The Mississippi Summer Project was built on a fairly obvious or logical premise: Mississippi would change only if America fixed its attention on the place. Attention would lead to outrage, and outrage to federal coercion. Without that, schools would never be integrated—the state had not complied with the Brown v. Board of Education decision issued a decade earlier—and African Americans would never enjoy basic constitutional guarantees like a fair trial and the right to vote. Yet in execution the premise was almost indefensible, for it was decided the best way to secure America’s attention was to send young people into the slaughterhouse and let the nation look on in horror, as it did when two of the Summer Project’s organizers and one volunteer were slain in Philadelphia, Mississippi, on the first day of the operation, June 21, 1964.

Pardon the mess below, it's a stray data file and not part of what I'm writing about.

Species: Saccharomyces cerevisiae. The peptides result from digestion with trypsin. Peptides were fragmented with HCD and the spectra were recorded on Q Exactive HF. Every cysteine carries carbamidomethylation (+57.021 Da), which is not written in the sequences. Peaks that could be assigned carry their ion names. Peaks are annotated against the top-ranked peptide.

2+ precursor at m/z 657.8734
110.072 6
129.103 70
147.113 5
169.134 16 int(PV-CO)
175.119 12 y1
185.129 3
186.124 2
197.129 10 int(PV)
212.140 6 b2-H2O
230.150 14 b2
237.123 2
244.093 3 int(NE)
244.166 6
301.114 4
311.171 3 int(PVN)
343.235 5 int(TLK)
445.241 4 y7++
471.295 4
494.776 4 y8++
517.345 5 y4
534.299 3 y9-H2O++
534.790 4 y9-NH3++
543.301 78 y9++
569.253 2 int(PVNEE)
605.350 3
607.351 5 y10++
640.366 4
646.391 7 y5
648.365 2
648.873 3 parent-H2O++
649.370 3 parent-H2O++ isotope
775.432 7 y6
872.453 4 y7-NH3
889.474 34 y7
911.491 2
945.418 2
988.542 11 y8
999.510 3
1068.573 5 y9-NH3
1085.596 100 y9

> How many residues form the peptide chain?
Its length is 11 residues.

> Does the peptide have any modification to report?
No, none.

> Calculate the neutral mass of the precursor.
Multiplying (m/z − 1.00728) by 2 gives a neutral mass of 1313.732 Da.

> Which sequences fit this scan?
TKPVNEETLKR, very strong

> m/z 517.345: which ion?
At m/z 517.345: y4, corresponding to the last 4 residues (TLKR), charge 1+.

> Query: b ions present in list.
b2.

Every volunteer, in theory, was a necessary sacrifice waiting to happen, and that brought the civil rights movement into a territory it had never been in before. Whether the ends justify the means or whether an evil and ruthless system demands a response that is itself morally impure—these questions were absent from the demonstrations that occurred in Greensboro and Birmingham earlier in the 1960s. Those campaigns were never entirely safe, but they were carried out in cities and public spaces before countless onlookers. Plus no one would dispute the righteousness of nonviolent witness. The Summer Project, on the other hand, was calculated; it recruited those who had connections, who could get in touch through their parents with legislators and lawyers, and it would take place in the woods and along the back roads of Mississippi, in the absolute, spectral darkness that befell the state at night. Everyone was briefed on the danger, which raises yet another question (and the Summer Project is like that, can seem at times like an ethical hall of mirrors): Are you still a sacrifice if you assent to your own doom? “I never felt we were being used as pawns,” said David Gelfand, who now makes his home in Oakland. “We needed to get the press into Mississippi, and the way you got the press to cover the state-sponsored terrorism was to have white students being attacked. I agreed with that strategy.”